Then we made our stock. My mother always starts with a whole chicken or duck or rabbits and boils them to heck to extract the stock. Because she was trying extra hard to be helpful, this is what she had to say about the amount of stock you need to use: “For half a kilo of molokheyya, you put your chicken in the pot and fill it with water until it reaches the top of the thigh.”
“What about size of the pot, the chicken and any water that's about to evaporate as it boils? What if you use rabbit or duck?” I asked frantically.
My mother looked at me sternly and said, “You ask too many questions, just measure the amount when I'm done then you can write it down in your silly yellow-paged notebook. Who writes on yellow paper anyway?”
Once we'd made our stock, we added some crushed garlic and coriander that my mother made me grind to a paste in a mortar and pestle or 'eed wi hoon. I was beginning to suspect she was getting more out of this cookalong than I was, because I was clearly the braun in the kitchen that day. We added enough salt so the stock was just ever so slightly too salty for our taste because, apparently, you can't salt molokheyya after it's done or it will split.
As our stock bubbled, things began to move quickly. Molokheyya was dropped in and whisked vigorously, ghee was heated in a small pan and more of the garlic-coriander paste was added until fragrant (this is the infamous ta'leyya). Then as soon as the molokheyya came to a boil, the ta'leyya was tossed in, making its familiar sizzle and finally releasing that comforting molokheyya scent into the kitchen. Once in, the ta'leyya and molokheyya mixture was given a quick mix and the heat was immediately turned off. According to Fifi, mixing past this point will make the molokheyya split. Incidentally, if you want to reheat molokheyya, bringing it to a boil will also make it split. Now you know why I needed my “silly yellow-paged notebook.”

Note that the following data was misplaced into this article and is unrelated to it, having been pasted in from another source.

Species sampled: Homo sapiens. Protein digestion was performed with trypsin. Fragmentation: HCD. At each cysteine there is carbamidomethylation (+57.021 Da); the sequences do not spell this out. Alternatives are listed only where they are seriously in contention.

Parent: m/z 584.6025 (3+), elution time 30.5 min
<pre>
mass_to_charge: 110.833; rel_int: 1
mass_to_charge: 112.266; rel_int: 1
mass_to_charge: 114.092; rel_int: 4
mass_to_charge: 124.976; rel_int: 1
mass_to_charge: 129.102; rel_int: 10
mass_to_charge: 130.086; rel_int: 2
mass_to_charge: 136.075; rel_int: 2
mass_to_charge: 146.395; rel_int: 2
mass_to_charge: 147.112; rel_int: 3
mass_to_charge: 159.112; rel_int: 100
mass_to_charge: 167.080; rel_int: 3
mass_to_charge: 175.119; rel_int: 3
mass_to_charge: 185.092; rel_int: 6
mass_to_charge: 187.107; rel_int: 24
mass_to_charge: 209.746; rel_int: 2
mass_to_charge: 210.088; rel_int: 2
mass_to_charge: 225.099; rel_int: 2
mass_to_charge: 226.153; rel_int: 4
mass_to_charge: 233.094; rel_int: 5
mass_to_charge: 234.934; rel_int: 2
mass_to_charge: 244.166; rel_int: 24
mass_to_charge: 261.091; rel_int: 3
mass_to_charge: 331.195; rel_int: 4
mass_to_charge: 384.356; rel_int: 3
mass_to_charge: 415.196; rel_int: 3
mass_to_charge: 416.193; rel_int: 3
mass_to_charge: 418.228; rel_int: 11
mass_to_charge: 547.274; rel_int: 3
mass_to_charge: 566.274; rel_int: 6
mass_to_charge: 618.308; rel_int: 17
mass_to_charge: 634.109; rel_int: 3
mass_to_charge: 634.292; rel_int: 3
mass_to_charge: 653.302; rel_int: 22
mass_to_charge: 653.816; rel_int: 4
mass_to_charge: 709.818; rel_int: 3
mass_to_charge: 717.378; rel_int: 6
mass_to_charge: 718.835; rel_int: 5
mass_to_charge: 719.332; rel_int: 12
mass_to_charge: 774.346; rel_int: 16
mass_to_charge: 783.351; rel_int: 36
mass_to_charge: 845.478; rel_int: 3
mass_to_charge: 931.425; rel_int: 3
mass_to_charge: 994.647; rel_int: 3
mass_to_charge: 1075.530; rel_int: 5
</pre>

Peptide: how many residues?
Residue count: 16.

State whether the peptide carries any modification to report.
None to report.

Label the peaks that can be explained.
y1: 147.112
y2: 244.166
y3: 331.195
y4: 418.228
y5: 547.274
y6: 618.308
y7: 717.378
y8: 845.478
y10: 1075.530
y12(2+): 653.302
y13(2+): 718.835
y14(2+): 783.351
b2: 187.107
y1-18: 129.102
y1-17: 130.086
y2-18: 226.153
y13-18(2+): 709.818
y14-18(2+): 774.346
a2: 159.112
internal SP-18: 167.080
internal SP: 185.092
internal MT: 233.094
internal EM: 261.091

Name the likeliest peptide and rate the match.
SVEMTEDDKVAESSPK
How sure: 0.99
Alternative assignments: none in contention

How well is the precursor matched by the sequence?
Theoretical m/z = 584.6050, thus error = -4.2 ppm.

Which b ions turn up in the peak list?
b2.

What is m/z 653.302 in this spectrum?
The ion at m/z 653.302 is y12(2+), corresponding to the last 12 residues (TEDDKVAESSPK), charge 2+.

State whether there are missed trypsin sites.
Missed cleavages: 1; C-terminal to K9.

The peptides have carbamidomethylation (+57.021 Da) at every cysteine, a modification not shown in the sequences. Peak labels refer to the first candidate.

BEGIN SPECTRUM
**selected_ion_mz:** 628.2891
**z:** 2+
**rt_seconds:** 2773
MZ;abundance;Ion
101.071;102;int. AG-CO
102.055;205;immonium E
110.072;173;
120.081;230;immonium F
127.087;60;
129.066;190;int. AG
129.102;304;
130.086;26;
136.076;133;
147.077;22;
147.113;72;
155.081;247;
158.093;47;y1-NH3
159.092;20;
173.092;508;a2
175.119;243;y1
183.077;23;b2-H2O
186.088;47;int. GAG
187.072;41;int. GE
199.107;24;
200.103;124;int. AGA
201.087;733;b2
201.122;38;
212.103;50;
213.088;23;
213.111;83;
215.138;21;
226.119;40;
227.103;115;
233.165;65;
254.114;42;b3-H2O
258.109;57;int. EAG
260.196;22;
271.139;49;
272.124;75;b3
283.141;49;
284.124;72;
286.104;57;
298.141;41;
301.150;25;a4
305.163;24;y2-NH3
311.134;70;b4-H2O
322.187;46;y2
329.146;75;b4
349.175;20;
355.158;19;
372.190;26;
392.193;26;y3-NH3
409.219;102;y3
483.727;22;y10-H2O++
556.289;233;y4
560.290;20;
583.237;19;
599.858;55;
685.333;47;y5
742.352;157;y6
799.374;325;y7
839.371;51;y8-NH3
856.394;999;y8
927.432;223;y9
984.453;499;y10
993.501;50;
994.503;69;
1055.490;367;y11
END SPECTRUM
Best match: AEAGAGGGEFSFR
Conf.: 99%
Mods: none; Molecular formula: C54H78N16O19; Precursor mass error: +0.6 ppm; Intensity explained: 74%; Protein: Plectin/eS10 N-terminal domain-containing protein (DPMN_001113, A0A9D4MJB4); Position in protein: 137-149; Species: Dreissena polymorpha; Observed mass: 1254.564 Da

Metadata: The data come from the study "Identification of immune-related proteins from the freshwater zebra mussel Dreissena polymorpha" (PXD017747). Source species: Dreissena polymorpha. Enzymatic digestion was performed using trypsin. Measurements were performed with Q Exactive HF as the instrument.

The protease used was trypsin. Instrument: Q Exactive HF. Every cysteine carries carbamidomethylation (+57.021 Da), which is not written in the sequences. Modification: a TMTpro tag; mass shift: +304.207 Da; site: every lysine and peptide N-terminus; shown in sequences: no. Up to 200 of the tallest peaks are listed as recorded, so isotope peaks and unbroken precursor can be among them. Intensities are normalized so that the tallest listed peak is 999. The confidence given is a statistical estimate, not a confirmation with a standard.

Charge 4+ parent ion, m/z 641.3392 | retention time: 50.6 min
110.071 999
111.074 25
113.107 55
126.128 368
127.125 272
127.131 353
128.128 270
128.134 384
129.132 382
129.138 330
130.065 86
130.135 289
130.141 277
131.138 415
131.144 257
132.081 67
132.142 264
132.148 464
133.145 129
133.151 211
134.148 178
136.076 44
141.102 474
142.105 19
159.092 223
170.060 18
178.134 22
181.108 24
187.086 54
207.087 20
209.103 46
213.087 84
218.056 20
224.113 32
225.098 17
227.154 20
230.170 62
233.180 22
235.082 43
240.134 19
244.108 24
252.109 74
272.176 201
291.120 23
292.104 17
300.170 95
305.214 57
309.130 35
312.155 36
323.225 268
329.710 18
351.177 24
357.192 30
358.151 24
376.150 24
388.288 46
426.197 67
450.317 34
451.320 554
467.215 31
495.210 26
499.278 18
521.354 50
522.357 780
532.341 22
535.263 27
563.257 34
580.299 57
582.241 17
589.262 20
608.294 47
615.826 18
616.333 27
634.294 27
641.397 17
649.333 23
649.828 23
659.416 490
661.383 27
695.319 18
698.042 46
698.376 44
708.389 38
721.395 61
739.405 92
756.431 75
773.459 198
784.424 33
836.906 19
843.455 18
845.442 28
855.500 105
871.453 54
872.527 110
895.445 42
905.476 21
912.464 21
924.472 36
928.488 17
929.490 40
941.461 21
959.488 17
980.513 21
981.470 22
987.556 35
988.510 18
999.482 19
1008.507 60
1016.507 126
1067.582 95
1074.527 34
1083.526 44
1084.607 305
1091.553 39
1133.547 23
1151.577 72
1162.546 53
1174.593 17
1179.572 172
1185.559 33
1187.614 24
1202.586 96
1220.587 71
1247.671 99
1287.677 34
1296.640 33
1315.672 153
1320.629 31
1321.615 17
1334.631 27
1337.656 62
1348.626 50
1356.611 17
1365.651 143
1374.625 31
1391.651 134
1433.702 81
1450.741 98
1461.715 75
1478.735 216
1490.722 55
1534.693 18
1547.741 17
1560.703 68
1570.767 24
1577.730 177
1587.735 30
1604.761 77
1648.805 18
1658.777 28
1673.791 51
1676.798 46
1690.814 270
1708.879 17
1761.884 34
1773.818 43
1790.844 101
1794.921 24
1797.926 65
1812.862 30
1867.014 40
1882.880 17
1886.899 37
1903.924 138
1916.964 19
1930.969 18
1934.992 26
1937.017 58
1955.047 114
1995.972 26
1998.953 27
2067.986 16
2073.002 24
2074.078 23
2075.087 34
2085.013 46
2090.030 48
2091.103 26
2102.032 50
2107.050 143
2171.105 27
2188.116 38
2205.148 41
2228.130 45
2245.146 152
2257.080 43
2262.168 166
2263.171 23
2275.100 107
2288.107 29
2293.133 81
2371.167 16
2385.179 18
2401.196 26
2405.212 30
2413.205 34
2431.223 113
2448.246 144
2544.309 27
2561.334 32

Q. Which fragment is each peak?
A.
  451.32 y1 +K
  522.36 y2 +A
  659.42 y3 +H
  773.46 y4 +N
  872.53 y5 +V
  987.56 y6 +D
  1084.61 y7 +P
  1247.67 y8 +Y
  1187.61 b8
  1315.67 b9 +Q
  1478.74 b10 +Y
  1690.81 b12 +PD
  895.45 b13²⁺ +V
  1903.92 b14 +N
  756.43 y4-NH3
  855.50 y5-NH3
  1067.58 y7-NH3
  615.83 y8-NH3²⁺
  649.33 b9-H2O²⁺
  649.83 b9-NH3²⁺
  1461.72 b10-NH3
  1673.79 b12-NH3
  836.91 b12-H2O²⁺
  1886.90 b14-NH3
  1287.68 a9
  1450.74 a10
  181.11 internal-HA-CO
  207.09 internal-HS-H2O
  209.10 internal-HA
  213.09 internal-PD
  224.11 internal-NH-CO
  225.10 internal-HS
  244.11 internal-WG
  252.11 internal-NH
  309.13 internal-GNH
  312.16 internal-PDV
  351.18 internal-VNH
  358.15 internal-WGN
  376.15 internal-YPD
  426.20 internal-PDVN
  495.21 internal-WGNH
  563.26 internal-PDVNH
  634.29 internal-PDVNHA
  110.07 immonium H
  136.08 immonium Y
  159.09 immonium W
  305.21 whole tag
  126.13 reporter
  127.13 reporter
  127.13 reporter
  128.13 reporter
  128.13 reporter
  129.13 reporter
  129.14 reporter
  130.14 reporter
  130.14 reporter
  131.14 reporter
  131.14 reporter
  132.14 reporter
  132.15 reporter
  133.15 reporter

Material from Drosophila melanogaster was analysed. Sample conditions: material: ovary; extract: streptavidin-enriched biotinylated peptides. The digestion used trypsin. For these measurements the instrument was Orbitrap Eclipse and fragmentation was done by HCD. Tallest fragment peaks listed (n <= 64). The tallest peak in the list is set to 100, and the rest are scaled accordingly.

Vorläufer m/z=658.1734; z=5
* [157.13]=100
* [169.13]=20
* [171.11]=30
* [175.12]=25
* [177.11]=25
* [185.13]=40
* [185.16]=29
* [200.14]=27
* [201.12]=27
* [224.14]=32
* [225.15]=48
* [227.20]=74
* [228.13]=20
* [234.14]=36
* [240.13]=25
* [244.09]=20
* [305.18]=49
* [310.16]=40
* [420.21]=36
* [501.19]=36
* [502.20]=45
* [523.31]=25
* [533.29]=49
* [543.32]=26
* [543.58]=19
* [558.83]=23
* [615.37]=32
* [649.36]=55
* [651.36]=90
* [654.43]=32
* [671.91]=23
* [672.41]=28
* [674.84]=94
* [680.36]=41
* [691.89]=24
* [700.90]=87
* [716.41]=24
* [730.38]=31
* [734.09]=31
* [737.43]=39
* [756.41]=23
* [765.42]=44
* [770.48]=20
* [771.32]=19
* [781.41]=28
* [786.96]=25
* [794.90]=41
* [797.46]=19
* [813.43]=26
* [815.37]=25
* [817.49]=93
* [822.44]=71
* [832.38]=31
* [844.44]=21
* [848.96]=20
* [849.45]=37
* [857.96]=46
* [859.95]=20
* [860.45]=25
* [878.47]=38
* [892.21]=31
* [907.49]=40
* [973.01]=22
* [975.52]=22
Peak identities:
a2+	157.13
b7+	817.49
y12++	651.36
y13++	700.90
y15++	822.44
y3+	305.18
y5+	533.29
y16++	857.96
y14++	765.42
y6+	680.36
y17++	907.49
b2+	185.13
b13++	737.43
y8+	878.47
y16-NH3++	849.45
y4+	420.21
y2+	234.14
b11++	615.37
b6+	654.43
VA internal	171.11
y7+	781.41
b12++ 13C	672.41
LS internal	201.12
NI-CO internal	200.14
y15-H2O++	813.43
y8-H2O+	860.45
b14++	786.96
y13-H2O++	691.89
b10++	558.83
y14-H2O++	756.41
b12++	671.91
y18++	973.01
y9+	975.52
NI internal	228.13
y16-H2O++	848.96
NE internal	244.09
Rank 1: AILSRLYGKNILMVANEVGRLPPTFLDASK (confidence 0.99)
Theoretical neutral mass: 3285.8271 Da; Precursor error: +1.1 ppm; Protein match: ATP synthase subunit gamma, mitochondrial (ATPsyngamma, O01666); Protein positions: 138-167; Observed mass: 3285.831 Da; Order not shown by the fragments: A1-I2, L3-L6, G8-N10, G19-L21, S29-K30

So with garlic fingers and aching mezzaluna shoulders I took a spoon to the green concoction. It was thick, pungent, hot and the epitome of comfort food. My mother spooned it over some plain white rice, leaned back on the counter and said, “Ya salam 'aleiki
ya Fifi. Fannana
.” (Fifi, you're an artist).
Yes Mama, you certainly are a molokheya artist.
1/2 kg molokheyya leaves
4 cups chicken, rabbit or duck stock
Salt, to taste
3 medium-sized garlic cloves
1 tablespoon dried coriander
1 tablespoon ghee
1. Using a mezzaluna, chop the leaves until they form a paste.
2. Boil your stock and add enough salt so it’s just slightly too salty.
3. Crush the garlic cloves until they form a paste and add the coriander.
4. Add half the garlic and coriander paste into the boiling stock.
5. Scoop up the molokheyya paste and quickly whisk it into the stock. It should be thick.
6.While the molokheyya comes to a boil, melt the ghee in a saucepan.
7.Toss in the rest of the garlic paste until the garlic becomes fragrant, but does not burn. This is your ta'leyya.
8.Once the molokheyya boils, stir in the ta’leyya. Once it is combined, immediately turn the heat off and stop stirring, or the molokheyya will split.
9.Serve with rice, bread and, if you must, Egyptian “hot sauce”, the ubiquitous tomato, garlic and vinegar sauce served on koshary and fatta.